There is no playwright who can match Arthur Miller's unique gift for writing the great American tragedy. Before "Death Of A Salesman" there was "All My Sons" in 1947, a harrowing drama with a catharsis comparable to the Greek classics. Though locked in a specific time and place, the play's themes are as relevant and haunting today as they must have been 72 years ago. Oh, and did I mention, it's a shattering production marking Annette Bening's bravura return to Broadway after more than 30 years.

Practically unrecognizeable as a working class matron in her house dress, Bening coarsens her voice to play Kate still mourning the disappearance of her son, presumed dead, after his plane went down during the war three years earlier. Kate's husband, Joe, an aircraft parts manufacturer ran into trouble after his company shipped out defective parts that caused 21 fatal crashes. He denies knowing about the faulty shipments, but doubts remain. Their other son, Chris an idealistic war vet has invited his late brother's girlfriend to visit, intending to marry her.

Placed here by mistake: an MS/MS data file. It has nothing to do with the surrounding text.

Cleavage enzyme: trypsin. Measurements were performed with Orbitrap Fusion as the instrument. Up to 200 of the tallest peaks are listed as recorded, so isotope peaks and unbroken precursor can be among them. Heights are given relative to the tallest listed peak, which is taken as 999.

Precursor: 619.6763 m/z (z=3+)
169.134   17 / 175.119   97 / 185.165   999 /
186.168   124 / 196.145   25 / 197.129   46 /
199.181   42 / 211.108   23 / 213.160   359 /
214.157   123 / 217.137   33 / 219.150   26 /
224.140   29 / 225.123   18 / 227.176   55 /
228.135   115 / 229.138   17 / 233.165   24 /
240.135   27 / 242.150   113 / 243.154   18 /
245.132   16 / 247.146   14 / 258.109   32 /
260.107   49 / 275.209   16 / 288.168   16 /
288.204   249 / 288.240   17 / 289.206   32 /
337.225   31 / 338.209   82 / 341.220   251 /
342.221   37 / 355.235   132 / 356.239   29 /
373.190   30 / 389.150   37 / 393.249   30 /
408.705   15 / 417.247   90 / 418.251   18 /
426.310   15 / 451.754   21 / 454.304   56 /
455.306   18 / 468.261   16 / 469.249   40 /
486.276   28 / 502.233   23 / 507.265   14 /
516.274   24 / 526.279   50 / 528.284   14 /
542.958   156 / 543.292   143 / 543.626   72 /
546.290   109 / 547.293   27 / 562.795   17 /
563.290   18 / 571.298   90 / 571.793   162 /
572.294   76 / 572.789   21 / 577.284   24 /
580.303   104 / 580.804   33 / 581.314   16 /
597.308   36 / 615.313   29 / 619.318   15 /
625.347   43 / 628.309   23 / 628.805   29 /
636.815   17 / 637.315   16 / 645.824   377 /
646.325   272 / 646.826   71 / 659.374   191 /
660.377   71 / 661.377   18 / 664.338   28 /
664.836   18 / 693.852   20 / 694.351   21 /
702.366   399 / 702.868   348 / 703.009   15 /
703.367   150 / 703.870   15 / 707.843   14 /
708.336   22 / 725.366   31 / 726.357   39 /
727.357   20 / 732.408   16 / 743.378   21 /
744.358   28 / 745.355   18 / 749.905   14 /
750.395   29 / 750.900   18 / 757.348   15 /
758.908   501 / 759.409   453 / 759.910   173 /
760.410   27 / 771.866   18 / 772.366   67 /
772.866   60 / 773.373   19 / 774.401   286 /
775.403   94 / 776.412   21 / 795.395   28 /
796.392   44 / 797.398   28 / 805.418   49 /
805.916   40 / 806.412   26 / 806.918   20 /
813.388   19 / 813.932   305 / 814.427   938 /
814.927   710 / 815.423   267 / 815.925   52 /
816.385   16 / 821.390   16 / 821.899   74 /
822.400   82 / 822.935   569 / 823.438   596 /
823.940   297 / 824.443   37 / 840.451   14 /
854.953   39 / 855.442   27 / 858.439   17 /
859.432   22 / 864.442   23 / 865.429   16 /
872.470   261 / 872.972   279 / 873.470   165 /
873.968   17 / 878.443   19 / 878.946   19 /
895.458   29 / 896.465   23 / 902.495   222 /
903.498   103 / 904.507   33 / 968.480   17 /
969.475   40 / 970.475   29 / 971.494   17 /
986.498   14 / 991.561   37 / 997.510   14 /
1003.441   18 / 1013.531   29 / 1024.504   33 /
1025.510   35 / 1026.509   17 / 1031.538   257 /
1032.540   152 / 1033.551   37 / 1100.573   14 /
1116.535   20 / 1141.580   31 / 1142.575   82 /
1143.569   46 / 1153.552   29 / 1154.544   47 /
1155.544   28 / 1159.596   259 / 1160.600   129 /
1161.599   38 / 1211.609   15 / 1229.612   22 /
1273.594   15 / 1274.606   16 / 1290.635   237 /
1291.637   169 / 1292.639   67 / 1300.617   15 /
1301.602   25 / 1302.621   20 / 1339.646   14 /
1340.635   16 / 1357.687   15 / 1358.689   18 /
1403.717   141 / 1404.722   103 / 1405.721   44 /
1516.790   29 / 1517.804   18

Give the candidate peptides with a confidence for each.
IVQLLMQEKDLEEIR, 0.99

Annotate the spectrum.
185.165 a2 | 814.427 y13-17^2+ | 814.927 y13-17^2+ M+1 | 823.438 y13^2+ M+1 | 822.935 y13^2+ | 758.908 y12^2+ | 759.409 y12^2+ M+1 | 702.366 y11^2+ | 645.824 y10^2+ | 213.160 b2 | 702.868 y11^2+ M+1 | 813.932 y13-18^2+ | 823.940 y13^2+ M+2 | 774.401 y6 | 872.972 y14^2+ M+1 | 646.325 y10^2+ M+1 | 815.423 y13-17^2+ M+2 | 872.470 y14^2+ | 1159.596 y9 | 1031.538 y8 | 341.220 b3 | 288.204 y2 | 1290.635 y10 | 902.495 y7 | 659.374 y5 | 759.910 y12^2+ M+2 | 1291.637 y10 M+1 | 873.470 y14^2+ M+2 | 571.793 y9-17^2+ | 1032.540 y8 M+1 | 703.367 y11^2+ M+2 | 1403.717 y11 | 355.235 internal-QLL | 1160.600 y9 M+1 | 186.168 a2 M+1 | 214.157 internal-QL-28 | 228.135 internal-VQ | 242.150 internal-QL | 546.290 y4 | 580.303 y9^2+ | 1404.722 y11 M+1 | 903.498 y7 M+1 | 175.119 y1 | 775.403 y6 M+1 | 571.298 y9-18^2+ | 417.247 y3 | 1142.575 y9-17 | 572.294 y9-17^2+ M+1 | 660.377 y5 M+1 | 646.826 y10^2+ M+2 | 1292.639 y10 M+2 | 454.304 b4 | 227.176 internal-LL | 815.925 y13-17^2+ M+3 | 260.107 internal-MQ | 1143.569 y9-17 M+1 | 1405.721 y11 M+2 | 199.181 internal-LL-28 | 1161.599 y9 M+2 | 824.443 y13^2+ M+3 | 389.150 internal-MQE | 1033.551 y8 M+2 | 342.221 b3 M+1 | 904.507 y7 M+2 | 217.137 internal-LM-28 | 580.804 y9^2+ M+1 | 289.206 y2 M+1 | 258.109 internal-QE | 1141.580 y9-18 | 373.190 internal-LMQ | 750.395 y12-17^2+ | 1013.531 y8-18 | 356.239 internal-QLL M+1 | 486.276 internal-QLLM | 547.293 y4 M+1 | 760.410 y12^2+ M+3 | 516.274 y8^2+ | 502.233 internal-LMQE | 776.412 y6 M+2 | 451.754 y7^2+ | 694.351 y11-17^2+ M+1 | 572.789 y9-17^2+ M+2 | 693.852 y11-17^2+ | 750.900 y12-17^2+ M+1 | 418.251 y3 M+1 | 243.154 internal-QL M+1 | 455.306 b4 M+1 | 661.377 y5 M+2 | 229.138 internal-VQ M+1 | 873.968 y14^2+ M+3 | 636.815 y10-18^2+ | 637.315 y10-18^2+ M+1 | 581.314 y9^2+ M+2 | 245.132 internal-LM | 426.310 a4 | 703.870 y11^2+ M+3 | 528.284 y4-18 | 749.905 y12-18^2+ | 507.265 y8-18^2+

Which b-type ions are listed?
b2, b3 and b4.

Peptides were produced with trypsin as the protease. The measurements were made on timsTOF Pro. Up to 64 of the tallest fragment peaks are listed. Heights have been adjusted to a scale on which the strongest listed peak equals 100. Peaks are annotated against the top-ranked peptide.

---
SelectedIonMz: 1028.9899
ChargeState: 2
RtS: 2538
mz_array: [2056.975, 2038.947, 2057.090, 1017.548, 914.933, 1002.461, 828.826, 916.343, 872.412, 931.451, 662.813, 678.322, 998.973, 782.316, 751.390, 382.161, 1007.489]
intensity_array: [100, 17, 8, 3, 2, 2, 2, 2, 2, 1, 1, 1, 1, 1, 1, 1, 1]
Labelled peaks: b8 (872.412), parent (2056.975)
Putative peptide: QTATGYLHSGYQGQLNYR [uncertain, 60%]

I'll say no more but Miller, known for his well-structured plots, sets up a moral conumdrum for the clan and it all comes together, or rather falls apart, in a climactic reckoning that will take your breath away.  As written, directed and performed, it's as devastating a scene as you're ever likely to see on a Broadway stage. What could so easily turn melodramatic is directed by Jack O'Brien to maximum dramatic effect without sacrificing emotional honesty.

The three principals, acting their hearts out, seem right at home on that terrifically realistic backyard set. Bening's comeback is a revelation - so comfortable on the stage, it's as if she never left.  As Joe whose sole aim is to be a good provider for his family, Tracy Letts brilliantly evokes the myth that material wealth is the key to happiness. And as the dutiful son, Benjamin Walker is just masterful capturing Chris' agonizing moment of truth."

Miller was a great moralist putting the American dream under the microscope. When Joe tries to argue that prosperity and business success, no matter the cost, are the ultimate goals in life, the words still resonate like a punch to the gut.  That's the mark of a classic, and given this beautifully calibrated production, in the words of another Miller character: "Attention must be paid."